|Posted by email@example.com on May 12, 2021 at 1:15 AM|
I have answered several questions about the myths common in snake keeping about "handling before and after feeding" and this or that "stressing the snake so not to do it" such as feeding out of the enclosure, giving them too large an enclosure, or things like "it stresses snake to be out of their cage", etc. These are not based on behavior science or what we know about stress and how it works. These may be true for specific individuals; however, they cannot be applied to all snakes across the board.
Every animal is an individual with various temperaments, personalities, and preferences. What is distressful for one may not bother another at all. Get to know your individual animal, with regard to snakes, learn the body language to watch for indicating comfort and relaxation versus distress.
I sometimes handle before, after, and during feeding depending on the individual snake. That rule of thumb to "never handle snakes after they eat" is based on the premise, or the assumption, that handling will distress the snake and cause regurgitation. This is possible anytime the snake is distressed. There is good stress which challenges organisms, tolerable stress which organisms are able to cope with and recover from, and toxic stress which organisms cannot cope with and can have long-term consequences. If an individual snake is moderately stressed (good to tolerable stress) by something and they have recently eaten they may or may not regurgitate. If they are distressed it will likely cause regurgitation or digestive issues. I feed the snakes all over the place depending on if I am using food as a training reinforcer or just feeding them. Sometimes they eat inside their habitats, sometimes out, sometimes on a scale, or in a transport tub. I do have one snake who is highly distressed by prey items inside his habitat and always comes out to eat where he is relaxed and comfortable. If handling, exercise, or other activities are not stressful to a snake then they are unlikely to regurgitate.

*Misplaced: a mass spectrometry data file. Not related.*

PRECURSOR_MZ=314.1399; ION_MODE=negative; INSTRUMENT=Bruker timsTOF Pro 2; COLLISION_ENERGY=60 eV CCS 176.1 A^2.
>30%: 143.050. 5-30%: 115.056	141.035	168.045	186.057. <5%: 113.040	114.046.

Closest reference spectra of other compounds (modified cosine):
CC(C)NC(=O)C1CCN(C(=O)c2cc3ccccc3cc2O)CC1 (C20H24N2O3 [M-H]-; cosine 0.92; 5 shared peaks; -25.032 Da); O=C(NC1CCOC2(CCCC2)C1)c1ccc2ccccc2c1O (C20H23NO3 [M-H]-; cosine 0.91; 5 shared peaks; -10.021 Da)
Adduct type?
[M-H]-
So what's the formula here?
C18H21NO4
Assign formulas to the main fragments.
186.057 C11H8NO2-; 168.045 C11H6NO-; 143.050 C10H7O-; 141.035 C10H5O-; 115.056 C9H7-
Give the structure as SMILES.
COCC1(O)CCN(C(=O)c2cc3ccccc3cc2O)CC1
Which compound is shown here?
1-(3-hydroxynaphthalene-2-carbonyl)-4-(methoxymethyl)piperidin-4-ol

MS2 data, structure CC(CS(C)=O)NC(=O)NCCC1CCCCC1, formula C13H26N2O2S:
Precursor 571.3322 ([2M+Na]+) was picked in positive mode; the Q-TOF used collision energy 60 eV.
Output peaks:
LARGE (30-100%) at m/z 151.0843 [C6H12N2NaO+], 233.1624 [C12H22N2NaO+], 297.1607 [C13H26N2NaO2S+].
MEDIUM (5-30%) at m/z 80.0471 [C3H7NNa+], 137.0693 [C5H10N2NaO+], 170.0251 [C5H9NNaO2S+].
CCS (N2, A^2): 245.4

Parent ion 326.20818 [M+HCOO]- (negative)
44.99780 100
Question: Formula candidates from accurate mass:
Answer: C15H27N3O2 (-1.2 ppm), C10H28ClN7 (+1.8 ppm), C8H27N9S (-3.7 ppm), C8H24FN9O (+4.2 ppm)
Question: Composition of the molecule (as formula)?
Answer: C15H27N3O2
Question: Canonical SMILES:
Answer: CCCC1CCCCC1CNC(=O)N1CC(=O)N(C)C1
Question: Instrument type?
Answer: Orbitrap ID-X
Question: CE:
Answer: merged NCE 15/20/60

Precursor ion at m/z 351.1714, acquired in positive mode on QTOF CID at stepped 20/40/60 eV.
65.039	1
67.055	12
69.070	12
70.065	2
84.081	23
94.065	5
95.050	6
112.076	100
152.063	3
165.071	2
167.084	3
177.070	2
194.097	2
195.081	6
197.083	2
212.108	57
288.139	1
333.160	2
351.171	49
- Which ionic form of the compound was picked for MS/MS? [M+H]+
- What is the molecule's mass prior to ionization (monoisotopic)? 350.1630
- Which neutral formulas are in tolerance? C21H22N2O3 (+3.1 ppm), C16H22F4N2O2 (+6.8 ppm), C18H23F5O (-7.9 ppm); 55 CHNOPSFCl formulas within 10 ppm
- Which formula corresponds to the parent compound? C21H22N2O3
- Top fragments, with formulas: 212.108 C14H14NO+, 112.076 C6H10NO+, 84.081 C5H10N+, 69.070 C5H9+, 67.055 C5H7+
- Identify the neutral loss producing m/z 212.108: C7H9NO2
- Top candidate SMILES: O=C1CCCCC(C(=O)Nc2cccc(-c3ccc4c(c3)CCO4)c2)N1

If a snake is relaxed and comfortable with an activity, if it does not stress them, then there is no reason to alter their routine around feeding. For example, if climbing onto a ledge, coming out of their habitat, or being picked up does not cause them distress in general, they will not suddenly be distressed by those things just because they ate. This is based on these behaviors being the snake's choice and that they are not being forced on them. If they are normally not comfortable with those things then feeding is not a good time to start working on those behaviors. I do have some videos about habituating new snakes to handling, choice-based handling, and am starting a new series about stress and building resiliency over the next several weeks. If you're interested to learn more before my videos or out I suggest recent papers by Bruce McEwen in regard to stress and allostatic loads.